Answer: R is a popular open source programming environment for statistics and data mining. The good news is that it is easily integrated into ML Studio. I have a lot of friends using functional languages for machine learning, such as F#. It’s pretty clear, however, that R is dominant in this space. Polls and surveys of data miners are showing R’s popularity has increased substantially in recent years. R was created by Ross Ihaka and Robert Gentleman at the University of Auckland, New Zealand, and is currently developed by the R Development Core Team, of which Chambers is a member. R is named partly after the first names of the first two R authors. R is a GNU project and is written primarily in C, Fortran.
25. What are the most important machine learning techniques?
Answer: C will also happen).
In Clustering computers learn how to partition observations in various subsets so that each partition will be made up of similar observations according to some well-defined metric. Algorithms like K-Means and DBSCAN belong also to this class.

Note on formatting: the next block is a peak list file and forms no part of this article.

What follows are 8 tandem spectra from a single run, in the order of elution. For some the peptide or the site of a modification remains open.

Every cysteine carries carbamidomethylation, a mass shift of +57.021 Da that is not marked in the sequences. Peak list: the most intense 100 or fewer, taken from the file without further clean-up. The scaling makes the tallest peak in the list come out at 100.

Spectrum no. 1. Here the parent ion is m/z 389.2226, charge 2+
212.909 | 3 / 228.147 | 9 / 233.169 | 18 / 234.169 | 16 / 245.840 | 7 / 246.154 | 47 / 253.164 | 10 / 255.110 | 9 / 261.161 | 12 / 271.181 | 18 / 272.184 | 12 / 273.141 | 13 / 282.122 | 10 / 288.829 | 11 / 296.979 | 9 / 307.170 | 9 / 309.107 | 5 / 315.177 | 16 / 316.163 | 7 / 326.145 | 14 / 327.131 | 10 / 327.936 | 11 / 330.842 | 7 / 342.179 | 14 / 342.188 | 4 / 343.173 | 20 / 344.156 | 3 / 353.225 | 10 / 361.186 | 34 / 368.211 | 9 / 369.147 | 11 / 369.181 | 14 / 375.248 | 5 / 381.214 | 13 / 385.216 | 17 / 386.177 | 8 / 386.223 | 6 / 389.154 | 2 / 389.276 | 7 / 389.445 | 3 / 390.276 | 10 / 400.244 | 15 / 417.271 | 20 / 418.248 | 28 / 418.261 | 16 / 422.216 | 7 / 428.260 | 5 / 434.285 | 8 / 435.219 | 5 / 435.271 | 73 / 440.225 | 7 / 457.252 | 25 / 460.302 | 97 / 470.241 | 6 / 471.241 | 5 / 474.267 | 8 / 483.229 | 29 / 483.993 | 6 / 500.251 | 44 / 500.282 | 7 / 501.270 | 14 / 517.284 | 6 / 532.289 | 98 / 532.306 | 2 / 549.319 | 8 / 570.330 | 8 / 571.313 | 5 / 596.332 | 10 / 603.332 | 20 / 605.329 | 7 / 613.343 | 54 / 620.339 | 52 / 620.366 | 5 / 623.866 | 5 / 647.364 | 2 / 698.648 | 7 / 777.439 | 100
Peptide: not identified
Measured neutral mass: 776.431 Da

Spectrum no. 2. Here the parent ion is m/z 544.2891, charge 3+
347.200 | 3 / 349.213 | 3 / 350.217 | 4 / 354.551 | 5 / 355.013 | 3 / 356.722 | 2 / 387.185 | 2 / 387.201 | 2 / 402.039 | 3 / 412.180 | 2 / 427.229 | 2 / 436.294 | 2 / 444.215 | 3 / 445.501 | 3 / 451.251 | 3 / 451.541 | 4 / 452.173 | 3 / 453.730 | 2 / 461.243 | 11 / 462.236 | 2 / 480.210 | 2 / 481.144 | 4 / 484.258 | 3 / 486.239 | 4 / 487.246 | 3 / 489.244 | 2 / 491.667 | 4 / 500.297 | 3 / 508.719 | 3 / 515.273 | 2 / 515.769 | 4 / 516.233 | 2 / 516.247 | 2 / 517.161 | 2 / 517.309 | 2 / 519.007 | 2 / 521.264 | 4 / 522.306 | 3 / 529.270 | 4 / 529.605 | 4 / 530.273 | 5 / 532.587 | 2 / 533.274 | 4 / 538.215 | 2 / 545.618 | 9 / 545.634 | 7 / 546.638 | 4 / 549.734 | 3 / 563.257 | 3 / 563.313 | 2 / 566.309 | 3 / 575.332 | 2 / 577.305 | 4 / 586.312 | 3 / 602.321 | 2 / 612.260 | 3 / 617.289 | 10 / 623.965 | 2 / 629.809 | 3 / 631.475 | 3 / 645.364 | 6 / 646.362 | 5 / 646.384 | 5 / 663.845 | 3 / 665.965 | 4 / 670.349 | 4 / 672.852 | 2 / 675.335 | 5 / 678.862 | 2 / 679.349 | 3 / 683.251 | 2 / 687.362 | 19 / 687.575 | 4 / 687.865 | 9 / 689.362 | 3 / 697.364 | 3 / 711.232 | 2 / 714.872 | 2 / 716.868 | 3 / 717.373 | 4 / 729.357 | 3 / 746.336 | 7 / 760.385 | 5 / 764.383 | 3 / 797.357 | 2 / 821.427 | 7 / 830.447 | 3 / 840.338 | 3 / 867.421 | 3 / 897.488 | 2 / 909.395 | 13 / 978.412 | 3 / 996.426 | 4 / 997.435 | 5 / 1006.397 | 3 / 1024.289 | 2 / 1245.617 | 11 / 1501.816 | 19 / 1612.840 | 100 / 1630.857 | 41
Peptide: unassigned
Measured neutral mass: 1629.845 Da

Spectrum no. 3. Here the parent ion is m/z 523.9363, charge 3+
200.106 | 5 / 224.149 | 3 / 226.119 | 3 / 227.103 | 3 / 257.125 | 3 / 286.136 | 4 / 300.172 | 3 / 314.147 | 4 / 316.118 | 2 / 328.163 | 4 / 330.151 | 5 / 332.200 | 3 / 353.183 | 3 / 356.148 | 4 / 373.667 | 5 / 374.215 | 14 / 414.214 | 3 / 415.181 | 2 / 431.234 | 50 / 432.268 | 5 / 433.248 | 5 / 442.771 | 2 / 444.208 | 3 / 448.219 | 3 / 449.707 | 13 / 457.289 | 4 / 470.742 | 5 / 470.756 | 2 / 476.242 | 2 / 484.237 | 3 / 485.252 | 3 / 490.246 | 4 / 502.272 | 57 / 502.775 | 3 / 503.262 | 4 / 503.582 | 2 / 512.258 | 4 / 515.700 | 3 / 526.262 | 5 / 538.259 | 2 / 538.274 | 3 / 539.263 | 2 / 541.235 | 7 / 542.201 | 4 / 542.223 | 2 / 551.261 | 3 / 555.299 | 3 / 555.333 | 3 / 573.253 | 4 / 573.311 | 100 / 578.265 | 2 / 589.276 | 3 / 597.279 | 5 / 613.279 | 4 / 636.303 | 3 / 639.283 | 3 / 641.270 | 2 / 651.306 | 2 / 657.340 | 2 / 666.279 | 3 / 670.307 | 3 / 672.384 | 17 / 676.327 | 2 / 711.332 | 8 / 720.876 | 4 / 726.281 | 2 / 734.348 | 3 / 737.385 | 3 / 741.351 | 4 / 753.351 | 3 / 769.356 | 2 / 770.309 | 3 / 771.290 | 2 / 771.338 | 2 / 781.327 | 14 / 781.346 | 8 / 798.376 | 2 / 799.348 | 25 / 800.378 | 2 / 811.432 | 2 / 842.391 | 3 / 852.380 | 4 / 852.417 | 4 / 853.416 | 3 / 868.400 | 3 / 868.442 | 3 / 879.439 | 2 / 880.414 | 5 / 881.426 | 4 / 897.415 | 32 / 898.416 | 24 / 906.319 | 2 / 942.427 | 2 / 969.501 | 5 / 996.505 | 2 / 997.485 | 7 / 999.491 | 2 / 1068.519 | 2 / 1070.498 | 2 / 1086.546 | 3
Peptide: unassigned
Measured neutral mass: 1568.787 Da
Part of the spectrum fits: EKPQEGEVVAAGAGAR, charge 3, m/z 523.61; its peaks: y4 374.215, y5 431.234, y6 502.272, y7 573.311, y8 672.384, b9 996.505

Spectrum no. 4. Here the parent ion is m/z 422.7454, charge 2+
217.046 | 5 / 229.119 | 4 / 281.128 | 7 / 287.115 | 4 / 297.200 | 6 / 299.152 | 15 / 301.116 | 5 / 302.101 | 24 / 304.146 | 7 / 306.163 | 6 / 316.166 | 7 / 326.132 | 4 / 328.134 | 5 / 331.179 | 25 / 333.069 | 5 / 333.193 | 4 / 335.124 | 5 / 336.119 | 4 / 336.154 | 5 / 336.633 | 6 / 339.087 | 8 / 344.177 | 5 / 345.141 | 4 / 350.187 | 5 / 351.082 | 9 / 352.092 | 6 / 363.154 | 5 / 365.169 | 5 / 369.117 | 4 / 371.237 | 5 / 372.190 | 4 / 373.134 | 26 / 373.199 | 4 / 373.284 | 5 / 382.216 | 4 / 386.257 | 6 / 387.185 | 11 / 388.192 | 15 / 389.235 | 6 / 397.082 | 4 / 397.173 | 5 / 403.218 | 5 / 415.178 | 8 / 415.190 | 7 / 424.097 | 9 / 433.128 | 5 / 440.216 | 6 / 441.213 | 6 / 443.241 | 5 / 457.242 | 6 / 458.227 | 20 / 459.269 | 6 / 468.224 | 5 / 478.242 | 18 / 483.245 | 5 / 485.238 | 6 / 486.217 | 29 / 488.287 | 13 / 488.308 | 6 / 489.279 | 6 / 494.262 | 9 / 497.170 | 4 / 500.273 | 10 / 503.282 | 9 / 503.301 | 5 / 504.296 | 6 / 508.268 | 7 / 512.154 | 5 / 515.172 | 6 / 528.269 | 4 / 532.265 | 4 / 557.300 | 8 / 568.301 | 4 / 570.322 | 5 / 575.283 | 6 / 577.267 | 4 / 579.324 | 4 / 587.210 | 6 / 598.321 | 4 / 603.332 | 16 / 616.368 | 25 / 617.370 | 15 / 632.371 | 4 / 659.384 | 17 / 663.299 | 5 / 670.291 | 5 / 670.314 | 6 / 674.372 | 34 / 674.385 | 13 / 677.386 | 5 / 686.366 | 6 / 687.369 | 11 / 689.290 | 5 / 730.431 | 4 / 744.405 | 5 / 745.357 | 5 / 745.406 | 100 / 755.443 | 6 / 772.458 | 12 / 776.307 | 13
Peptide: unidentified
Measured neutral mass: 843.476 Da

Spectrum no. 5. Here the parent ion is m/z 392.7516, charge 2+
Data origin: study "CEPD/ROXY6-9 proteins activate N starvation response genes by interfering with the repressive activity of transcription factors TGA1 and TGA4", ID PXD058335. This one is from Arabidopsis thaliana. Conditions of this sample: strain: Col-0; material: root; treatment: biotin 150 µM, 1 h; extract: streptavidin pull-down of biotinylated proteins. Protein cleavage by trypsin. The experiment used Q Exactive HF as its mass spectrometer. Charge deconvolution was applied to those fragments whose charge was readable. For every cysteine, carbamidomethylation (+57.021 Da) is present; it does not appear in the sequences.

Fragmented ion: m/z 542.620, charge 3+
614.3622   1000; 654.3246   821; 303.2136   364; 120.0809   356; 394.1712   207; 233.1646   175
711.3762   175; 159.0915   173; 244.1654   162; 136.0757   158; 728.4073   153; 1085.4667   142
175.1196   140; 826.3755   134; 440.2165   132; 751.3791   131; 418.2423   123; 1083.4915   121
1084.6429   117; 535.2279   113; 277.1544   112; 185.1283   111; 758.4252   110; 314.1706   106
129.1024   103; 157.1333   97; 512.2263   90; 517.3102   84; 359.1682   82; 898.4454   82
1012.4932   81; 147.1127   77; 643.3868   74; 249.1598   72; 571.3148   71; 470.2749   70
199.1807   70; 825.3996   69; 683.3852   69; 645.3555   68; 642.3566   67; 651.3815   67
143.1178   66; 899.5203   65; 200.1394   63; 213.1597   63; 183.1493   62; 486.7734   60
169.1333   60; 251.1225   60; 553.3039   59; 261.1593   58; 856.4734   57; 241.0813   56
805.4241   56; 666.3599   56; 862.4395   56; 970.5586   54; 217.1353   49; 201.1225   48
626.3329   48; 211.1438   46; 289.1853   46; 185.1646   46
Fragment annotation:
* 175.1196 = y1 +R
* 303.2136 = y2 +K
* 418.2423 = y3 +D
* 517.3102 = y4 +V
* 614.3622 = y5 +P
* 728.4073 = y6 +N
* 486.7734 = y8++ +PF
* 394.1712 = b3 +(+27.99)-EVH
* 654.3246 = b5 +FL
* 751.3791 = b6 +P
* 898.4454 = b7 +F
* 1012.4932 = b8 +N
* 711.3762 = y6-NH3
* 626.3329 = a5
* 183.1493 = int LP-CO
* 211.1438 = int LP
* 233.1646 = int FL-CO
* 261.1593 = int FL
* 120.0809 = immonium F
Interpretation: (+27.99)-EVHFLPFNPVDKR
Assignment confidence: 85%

In Density estimation, computers learn how to find statistical values that describe data. Algorithms like Expectation-Maximization belong also to this class.
26. Can you provide an example of features extraction?
Answer: Let’s suppose that we want to perform machine learning on textual files. The first step is to extract meaningful feature vectors from a text. A typical representation is the so-called bag of words where:
1. Each word w in the text collection is associated with a unique integer = world(w) assigned to it.
2. For each document I, the number of occurrences of each word w is computed and this value is stored in a matrix M(i.D. Please, note that M is typically a sparse matrix because when a word is not present in a document, its count will be zero.
Numpy, Scikit-Learn, and Spark all support sparse vectors2. Let’s see an example where we start to load a dataset made up of Usenet articles; where the altatheism category is considered and the collection of text documents is converted into a matrix of token counts. We then print the word(‘man).
From sklearn.datasets import fetch_20 new groups
Two additional observations can be here highlighted: first, the training set, the validation set, and the test set are all sampled from the same gold set but those samples are independent. Second, it has been assumed that the learned model can be described by means of two different functions f and h combined by using a set of hyper-parameters A.
Unsupervised machine learning consists of tests and application phases only because there is no model to be learned a-priori. In fact, unsupervised algorithms adapt dynamically to the observed data.